Friday's Curse (1987–1990)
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The Pirate's Promise 

Micki and Ryan travel to a seaside village to retrieve a cursed foghorn that is being used by a town resident to summon the ghost of a vengeful pirate.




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Episode cast overview:
Ryan Dallion (as John D. Le May)
Louise Robey ...
Micki Foster (as Robey)
Joe Fenton
Chris Wiggins ...
Jack Marshak (credit only)
Kirsten Kieferle ...
Susan Markle ...


Micki and Ryan travel to a seaside village to retrieve a cursed foghorn that is being used by a town resident to summon the ghost of a vengeful pirate.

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Release Date:

27 June 1988 (Canada)  »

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In the close up of Barney where he thanks Ryan for the money he gave him, a boom mic is reflected on the museum door in the background as Dewey closes it. See more »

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User Reviews

Come sail away
30 October 2009 | by (United States) – See all my reviews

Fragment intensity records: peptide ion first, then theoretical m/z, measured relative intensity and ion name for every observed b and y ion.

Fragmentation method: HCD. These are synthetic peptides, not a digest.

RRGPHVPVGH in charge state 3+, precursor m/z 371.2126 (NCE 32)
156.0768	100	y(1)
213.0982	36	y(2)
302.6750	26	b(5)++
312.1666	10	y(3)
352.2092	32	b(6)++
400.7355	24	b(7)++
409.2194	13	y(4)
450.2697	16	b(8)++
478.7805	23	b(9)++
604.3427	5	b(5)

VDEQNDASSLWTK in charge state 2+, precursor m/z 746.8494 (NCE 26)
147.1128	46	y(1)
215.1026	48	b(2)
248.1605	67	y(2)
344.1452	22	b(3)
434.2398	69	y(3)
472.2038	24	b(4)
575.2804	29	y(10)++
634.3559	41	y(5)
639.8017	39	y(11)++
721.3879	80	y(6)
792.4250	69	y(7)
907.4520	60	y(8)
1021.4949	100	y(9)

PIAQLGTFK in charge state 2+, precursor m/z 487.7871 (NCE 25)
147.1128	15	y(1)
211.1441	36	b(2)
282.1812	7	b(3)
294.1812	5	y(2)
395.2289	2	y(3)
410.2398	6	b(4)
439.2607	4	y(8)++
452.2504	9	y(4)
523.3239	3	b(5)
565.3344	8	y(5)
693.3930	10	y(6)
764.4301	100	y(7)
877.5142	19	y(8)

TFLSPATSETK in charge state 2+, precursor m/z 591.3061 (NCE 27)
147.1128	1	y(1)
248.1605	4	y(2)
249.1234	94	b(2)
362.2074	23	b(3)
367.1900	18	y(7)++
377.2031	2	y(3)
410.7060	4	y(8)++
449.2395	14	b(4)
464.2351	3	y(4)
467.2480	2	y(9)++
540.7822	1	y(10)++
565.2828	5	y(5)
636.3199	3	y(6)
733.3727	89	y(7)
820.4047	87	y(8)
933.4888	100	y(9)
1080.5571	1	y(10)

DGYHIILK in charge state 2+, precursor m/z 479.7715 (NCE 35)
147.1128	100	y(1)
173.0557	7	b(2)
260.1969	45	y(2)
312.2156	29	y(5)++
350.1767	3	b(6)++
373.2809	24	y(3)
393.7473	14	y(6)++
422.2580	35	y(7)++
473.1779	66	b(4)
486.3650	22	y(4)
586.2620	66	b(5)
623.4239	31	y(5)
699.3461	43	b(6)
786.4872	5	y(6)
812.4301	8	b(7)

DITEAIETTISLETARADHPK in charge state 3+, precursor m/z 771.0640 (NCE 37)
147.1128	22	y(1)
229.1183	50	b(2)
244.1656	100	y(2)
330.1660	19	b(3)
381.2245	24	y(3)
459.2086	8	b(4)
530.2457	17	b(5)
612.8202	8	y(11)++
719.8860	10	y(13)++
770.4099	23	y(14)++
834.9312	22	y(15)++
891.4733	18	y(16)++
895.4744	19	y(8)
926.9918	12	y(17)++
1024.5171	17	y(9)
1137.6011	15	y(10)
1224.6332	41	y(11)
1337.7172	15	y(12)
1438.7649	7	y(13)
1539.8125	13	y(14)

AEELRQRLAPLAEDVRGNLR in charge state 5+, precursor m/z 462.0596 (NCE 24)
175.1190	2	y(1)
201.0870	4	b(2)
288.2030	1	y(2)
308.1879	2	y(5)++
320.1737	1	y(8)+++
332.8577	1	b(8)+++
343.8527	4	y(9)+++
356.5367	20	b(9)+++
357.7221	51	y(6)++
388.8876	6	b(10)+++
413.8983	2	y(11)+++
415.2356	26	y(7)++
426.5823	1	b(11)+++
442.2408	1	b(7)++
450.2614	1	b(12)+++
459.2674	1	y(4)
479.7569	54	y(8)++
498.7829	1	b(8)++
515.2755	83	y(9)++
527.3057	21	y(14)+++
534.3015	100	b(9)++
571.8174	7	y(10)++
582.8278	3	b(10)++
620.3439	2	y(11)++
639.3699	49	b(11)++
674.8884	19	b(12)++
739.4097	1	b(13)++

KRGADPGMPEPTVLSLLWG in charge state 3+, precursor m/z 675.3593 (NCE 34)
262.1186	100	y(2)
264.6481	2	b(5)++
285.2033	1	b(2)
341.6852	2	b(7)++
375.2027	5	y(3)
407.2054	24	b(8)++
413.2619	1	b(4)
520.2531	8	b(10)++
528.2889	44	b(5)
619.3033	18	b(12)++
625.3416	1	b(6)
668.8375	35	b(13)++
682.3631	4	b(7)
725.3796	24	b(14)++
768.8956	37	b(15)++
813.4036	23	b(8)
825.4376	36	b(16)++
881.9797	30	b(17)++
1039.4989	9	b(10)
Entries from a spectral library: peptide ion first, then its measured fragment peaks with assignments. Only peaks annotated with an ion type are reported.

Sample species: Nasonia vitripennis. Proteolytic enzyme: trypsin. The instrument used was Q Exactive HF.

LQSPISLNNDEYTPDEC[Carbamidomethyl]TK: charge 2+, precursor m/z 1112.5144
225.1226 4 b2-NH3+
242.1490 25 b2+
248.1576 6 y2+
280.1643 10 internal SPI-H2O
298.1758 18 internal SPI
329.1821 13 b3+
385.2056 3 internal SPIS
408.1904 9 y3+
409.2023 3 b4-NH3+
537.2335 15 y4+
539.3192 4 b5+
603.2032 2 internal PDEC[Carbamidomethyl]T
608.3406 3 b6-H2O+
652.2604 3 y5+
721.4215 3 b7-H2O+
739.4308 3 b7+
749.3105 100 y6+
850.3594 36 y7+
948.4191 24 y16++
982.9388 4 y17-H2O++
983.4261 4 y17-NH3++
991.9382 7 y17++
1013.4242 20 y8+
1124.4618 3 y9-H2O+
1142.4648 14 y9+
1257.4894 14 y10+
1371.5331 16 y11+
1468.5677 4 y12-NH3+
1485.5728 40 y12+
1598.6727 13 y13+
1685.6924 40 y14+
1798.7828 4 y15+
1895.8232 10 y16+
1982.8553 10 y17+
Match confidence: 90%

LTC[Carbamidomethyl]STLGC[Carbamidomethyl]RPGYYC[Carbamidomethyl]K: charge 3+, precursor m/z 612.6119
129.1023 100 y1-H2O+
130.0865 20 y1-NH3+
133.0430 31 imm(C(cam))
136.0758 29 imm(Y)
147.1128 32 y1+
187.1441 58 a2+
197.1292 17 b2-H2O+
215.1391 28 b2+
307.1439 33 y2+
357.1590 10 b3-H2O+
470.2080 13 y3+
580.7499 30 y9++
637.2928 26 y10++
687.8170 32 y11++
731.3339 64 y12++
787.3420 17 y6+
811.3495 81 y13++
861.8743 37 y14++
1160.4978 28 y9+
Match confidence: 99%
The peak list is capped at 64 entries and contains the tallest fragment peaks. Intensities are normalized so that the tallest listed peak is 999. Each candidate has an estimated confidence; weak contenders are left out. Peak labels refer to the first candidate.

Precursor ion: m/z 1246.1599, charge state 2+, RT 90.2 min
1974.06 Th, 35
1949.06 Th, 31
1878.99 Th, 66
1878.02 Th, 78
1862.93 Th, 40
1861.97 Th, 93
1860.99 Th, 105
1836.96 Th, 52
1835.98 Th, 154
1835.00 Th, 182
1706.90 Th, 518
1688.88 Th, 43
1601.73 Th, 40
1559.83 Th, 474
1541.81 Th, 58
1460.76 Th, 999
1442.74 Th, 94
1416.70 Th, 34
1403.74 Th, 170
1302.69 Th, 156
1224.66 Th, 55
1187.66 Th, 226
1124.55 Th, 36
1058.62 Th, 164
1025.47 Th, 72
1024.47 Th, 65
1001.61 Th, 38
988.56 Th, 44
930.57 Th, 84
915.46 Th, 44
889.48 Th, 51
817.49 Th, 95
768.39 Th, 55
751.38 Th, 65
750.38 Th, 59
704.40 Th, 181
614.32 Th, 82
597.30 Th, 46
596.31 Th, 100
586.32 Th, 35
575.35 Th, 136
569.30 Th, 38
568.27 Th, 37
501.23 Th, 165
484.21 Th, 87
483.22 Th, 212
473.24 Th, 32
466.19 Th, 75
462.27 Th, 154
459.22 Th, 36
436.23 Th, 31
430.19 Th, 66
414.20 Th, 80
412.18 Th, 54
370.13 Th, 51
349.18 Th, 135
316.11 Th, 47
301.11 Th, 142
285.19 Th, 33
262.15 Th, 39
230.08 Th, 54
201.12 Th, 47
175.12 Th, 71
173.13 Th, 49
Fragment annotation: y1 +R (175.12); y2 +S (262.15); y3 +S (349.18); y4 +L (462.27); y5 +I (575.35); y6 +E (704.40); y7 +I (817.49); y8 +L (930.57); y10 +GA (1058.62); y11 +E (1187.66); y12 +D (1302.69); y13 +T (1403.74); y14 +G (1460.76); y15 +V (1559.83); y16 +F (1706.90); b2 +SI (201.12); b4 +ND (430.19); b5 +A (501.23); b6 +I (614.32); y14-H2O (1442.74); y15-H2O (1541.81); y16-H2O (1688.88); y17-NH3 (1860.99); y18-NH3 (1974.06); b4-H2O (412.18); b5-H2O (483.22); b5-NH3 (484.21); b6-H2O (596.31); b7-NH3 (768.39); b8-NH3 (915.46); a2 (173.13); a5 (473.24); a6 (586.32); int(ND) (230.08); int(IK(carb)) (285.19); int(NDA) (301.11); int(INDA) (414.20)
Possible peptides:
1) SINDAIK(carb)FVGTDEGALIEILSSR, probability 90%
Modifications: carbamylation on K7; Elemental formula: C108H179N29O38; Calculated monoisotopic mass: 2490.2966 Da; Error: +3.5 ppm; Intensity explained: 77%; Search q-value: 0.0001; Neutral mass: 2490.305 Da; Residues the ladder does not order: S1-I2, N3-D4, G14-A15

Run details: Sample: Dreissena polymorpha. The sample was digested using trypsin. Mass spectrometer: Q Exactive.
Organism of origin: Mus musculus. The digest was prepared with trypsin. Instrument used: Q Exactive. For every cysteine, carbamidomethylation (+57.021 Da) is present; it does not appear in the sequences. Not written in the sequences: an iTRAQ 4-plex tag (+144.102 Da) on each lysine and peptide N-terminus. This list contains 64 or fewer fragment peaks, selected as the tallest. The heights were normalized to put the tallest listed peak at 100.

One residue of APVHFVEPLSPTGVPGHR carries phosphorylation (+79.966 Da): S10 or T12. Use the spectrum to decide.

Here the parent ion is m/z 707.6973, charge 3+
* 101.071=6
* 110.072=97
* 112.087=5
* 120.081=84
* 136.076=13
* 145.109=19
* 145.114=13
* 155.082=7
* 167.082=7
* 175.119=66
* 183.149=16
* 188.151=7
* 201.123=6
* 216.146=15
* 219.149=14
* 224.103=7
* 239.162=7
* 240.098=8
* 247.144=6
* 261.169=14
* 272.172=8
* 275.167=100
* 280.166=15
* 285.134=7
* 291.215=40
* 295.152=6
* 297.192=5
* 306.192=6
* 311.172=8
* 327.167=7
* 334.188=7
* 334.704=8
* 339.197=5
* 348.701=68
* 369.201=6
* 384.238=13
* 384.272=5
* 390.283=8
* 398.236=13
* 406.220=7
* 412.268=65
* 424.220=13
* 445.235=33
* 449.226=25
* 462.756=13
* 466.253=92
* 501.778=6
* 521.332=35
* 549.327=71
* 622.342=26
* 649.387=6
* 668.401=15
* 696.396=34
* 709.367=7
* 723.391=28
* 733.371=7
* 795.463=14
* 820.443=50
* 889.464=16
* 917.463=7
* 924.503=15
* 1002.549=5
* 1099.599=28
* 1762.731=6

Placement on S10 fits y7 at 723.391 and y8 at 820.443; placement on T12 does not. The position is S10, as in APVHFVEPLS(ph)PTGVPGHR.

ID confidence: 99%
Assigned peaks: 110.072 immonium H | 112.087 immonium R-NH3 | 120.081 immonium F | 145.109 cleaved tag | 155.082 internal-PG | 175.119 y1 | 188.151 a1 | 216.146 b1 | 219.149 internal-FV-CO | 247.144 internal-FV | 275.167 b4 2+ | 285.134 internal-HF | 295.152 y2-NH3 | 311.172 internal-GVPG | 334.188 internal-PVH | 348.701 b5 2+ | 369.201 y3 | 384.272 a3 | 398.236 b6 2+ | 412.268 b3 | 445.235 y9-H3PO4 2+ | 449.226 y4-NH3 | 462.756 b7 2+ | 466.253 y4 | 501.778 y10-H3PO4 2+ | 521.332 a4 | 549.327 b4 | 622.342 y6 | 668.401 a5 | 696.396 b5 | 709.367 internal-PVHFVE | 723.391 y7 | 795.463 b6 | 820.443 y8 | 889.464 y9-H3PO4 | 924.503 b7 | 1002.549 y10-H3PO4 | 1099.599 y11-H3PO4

A man strikes up an alliance with the restless spirit of a pirate thanks to a cursed foghorn: In exchange for the bodies of the descendants of each crew member that betrayed him, he gives the man a piece of his treasure. Micki and Ryan must scramble to stop him before the body count rises...

"The Pirate's Promise" is a bit of step down from previous episodes. Don't get me wrong, it's still good, it just wasn't as exciting as some of its predecessors.

One glaring flaw in this episode is that the location seems to be at odds with the established location of the Curious Goods shop. Even though it's never brought up much, Micki does mention that the store is in Chicago in the first episode. If they're in Chicago, how could a nearby town be by the ocean? I realize the show was filmed in Canada anyway, but this was a major blunder on the writers' part.

I also found it a little too convenient that each crew member only had one descendant and they all happened to live in or near the town (with the exception of one descendant, but I won't spoil it for you). Given that traditional pirates haven't existed for a century or more, I would think there would be more than one person left. Did these people not have wives, husbands, children, parents? I would think that Joe Fenton would have had his work cut out for him.

The episode moved at a nice pace. It lacked a bit of urgency that prior episodes had, however, but the change of scenery, despite creating major continuity issues, kept things fresh. The best part of the episode is the rather inspired plot twist revealed when Joe finally succeeds in his mission.

"The Pirate's Promise" marks the beginning of a slight end of season lull, but it is still leaps and bounds ahead of some of the first season episodes, so it's worth a try.

5 of 7 people found this review helpful.  Was this review helpful to you?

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